Introduction: IKEA Window Postcard

Picture of IKEA Window Postcard

In the quest to find more things to put through the mail I turned to the Swedish masters at IKEA. These guys and gals are the ones to watch in terms of shipping so I figured I'd just hack their picture frames into some funky postcards.

This method is a little high-tech, but there's an easy low-tech modification for it.

Step 1: Get a Cheap Frame

Picture of Get a Cheap Frame

Dig through the photo section of IKEA and you'll find plenty of options to show off a photo. Most of these have glass, but the real score are the cheap cheap frames with the polystyrene windows. They're safer to work with and the post office will definitely thank you for it.

My favorite find is the ISIG frame. Two frames that hold 5x7 photos for $3! A tasty deal and even my cat dug the smell when I tore the wrapper off.

Step 2: Take Everything Out

Picture of Take Everything Out

Say goodbye to the cardboard backing and the liner sheet. Then rip out those flimsy metal pieces that hold it all together.

Step 3: Etch the Addresses

Picture of Etch the Addresses

Once again, I used the laser cutter at Squid Labs to make a new piece. These were etched with the Epilog at full power and a speed of 80.

So you don't have a laser cutter? I hear ya. Just grab a Sharpie and draw them on yourself. There doesn't need to be anything high-tech with this.

Step 4: Glue It In

Picture of Glue It In

Get out the hot glue gun and run a bead of glue all along the inside. Now just plop the window in and you're good. Take care of excess glue with a razor or an Xacto blade if you want.

Step 5: Mail It Off

Picture of Mail It Off

Get it stamped at the post office and send it off to meet its destiny.

I mailed two of these cards in the bay area of Northern California. One went about two miles and the other went about 30 on its way to Stanford. Strangely enough, the Stanford card cracked in almost the exact same way as the stencil postcard I mailed to Brooklyn. Weird.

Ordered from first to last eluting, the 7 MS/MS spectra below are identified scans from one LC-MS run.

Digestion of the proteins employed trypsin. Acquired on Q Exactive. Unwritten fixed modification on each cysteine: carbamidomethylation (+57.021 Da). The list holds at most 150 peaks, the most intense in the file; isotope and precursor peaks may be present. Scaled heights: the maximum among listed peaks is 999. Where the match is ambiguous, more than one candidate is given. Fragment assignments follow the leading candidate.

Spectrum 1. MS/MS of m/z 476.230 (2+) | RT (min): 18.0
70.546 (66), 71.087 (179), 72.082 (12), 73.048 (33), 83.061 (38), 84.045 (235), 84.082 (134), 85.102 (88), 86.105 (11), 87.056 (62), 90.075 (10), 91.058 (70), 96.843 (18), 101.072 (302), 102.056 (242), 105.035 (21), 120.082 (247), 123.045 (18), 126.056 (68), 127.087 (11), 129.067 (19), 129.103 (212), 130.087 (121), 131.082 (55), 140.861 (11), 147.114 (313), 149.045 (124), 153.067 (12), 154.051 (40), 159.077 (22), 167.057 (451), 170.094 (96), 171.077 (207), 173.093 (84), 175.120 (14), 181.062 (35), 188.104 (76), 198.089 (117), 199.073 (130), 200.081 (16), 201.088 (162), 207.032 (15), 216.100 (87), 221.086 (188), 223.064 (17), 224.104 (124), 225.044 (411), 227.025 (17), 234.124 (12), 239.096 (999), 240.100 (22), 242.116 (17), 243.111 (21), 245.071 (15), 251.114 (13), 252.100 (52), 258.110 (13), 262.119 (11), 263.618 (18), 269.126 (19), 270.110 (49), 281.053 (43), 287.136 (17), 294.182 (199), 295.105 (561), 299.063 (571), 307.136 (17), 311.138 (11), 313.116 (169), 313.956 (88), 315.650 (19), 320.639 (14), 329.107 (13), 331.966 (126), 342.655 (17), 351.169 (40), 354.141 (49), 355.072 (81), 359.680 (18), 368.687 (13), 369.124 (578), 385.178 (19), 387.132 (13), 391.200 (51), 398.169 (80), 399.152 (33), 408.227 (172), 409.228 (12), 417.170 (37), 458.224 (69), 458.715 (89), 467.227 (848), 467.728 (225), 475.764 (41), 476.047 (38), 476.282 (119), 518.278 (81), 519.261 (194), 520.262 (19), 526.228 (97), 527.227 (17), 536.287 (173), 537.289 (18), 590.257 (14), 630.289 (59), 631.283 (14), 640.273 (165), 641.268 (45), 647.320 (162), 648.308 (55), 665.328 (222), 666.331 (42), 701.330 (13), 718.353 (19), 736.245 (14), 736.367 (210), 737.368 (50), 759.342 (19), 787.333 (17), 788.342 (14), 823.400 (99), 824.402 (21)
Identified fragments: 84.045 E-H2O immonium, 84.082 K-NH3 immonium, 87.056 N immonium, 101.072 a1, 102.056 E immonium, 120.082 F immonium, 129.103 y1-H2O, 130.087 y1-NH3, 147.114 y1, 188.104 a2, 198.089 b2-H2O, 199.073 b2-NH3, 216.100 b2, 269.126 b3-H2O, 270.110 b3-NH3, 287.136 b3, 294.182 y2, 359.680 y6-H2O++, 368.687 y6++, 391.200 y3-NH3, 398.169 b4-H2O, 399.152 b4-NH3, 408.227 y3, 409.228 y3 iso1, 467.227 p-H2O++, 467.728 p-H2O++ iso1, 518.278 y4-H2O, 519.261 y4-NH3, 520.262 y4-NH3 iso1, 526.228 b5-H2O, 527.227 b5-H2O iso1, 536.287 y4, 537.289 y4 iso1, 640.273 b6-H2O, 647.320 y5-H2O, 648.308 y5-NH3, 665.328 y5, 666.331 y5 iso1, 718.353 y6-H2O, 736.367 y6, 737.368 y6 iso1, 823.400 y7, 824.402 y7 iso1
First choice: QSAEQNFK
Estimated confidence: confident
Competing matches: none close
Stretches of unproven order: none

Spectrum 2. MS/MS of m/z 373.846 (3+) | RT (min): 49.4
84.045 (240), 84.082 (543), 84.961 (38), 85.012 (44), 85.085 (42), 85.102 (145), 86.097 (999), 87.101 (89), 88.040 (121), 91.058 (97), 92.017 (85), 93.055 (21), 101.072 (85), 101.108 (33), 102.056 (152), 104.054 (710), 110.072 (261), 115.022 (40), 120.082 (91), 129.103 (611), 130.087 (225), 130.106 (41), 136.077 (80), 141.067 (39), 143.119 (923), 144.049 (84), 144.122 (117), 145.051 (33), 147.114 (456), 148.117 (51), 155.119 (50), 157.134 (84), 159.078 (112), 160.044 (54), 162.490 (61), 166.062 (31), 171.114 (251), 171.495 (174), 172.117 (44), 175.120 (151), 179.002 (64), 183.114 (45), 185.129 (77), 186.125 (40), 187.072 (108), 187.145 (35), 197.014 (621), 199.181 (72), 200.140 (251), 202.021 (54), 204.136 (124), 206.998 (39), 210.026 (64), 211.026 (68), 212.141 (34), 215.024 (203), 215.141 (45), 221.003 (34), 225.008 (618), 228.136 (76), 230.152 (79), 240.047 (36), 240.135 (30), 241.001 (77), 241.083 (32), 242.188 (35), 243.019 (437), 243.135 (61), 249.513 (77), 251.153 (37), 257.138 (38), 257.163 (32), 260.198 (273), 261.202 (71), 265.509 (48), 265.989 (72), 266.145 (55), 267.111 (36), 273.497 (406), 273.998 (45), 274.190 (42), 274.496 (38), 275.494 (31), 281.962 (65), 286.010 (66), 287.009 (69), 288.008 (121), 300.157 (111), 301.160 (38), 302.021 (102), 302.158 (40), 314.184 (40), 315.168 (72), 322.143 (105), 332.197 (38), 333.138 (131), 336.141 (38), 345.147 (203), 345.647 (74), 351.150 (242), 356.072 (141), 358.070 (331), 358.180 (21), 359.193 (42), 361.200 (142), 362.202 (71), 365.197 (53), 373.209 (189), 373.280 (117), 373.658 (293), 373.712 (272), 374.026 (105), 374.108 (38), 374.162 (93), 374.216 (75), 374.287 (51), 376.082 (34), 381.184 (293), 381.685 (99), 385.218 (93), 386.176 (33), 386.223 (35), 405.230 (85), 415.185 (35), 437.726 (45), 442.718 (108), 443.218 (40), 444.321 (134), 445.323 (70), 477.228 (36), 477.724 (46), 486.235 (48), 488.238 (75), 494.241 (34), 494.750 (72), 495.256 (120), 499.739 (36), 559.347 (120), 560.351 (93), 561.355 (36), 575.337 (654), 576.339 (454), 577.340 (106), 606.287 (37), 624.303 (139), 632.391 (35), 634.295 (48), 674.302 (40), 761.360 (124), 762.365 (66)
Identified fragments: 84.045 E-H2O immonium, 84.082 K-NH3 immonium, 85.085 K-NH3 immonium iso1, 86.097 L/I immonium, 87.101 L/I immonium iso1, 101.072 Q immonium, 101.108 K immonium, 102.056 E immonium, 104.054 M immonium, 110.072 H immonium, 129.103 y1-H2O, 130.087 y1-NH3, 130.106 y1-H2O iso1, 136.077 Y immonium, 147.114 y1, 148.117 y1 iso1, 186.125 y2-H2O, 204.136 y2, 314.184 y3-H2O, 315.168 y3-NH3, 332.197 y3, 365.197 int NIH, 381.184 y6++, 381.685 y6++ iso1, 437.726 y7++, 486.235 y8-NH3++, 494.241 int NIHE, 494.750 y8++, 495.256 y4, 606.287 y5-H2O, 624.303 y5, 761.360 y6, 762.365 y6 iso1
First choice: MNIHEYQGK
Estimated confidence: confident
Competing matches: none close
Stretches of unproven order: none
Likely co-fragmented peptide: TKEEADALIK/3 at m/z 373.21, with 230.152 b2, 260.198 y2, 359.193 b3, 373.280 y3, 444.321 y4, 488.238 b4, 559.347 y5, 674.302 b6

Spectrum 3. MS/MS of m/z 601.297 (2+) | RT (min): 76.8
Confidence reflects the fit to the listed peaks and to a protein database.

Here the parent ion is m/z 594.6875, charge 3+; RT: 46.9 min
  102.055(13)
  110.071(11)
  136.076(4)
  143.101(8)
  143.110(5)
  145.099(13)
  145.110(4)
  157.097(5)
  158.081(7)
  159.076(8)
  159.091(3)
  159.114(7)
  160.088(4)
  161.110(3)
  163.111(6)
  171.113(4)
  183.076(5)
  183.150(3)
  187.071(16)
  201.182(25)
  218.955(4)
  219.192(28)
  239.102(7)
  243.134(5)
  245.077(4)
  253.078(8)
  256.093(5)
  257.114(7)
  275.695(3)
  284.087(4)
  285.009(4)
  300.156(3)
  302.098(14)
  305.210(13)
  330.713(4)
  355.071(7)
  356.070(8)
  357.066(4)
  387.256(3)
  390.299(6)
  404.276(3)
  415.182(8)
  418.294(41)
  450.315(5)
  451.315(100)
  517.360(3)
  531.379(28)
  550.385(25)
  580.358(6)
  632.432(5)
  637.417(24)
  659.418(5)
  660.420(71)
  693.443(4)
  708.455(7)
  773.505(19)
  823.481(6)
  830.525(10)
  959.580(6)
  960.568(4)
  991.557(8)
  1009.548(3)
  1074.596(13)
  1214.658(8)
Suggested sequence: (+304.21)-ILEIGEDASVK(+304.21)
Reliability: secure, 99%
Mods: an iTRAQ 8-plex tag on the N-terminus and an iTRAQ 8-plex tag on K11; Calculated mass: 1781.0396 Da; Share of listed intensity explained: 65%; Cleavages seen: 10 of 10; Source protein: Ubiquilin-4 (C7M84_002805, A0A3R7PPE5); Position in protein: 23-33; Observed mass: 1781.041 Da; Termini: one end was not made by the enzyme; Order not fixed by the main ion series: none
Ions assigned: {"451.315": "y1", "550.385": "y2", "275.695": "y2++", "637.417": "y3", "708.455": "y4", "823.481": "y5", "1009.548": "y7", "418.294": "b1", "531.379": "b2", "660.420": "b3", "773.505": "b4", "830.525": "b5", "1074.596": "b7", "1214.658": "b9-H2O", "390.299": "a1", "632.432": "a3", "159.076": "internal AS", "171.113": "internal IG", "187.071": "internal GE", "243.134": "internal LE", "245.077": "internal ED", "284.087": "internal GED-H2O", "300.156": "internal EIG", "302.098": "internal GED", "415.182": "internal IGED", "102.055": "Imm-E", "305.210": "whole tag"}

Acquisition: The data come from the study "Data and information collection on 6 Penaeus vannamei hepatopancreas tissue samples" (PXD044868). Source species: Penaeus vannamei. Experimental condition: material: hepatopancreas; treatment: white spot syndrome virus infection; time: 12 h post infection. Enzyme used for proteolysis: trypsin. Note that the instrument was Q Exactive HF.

Yesterday, I mailed off two more to Brooklyn. Don't know if they'll survive the trip.


sscape (author)2011-08-28

There is a machine in the PO that is roller like and it sends the cards thru and sorts-reads them. Not only does it crack the card it jams the machine. People have to pull it out and check for pieces remaining in the machine. Perhaps you should send these lovely gifts in a package as this could at best gum up the machine temporarily and slow postal service or at worst break the many thousands of dollar machines and cost the taxpayer mucho bucks.

These are lovely and I hope you find a safer way to send them.

dpocius (author)2007-10-04

Even cooler if you used slow glass for the window...

CameronSS (author)2007-03-05

This instructable has made me decide two things: a) when I get a job (i'm 14) it will be somewhere that I have access to a laser cutter and b) I really want one of those cinnamon rolls right now fedex it now.

Trebawa (author)CameronSS2007-08-14


binnie (author)CameronSS2007-04-11

same here. 14 no job and i want access to a laer cutter lol and by the time that roll thing got here it would be years out of date :( lol

J_SCAP (author)binnie2007-06-25

well if you are 14 and have a ds type in "dock ds lite knex" in the search

F-zero (author)2007-07-15

You could always engrave it by hand with a sharp paperclip or Xacto knife . :D

ajpik (author)2007-01-13

Another simple solution would be to print on a transparency or contact paper and then glue it in there.

cooy (author)2007-01-07

infact here is a link to a video that will explain that

cooy (author)2006-11-01

i bet one of the machines the post office uses made it crack.

fungus amungus (author)cooy2006-11-02

Yeah, that's what I figured as well. I remember some footage from ages ago that showed letters and cards shooting through narrow channels that would turn. That woul explain the split in the middle.

trebuchet03 (author)2006-10-31

You can also use glass etchant and contact paper if you don't have a laser cutter :P Although, it is a little expensive (about $11 for 6oz. at my art supplier). At least you don't need much.

Does glass etchant work well on polystyrene? Cutting a stencil for this is a lot more work than writing with a permanent marker.

Honestly, I've never tried it on PS - but it sounds like a good experiment :P I agree -- stencil cutting (by hand) takes a lot of effort - especially for something like this (which may not even make it to its final destination).

I'm almost hoping that one of these doesn't make it. So far I'm five for five with four more in the mail right now.

zachninme (author)fungus amungus2006-11-01

Wow... You should try using a mirror instead of glass, and see what happens :-P

fungus amungus (author)zachninme2006-11-01

Funny you should say that...

JakeTobak (author)2006-10-31

Cool, just a note though. You never edited out the last names in the other photos aside from the stencil.

fungus amungus (author)JakeTobak2006-10-31

All right, I asked. They're fine with it.

fungus amungus (author)JakeTobak2006-10-31

True. I doubt it's a security issue. I'll ask my friends, though.

About This Instructable




Bio: I like to make things for the internets. I also sell a pretty cool calendar at You'll like it.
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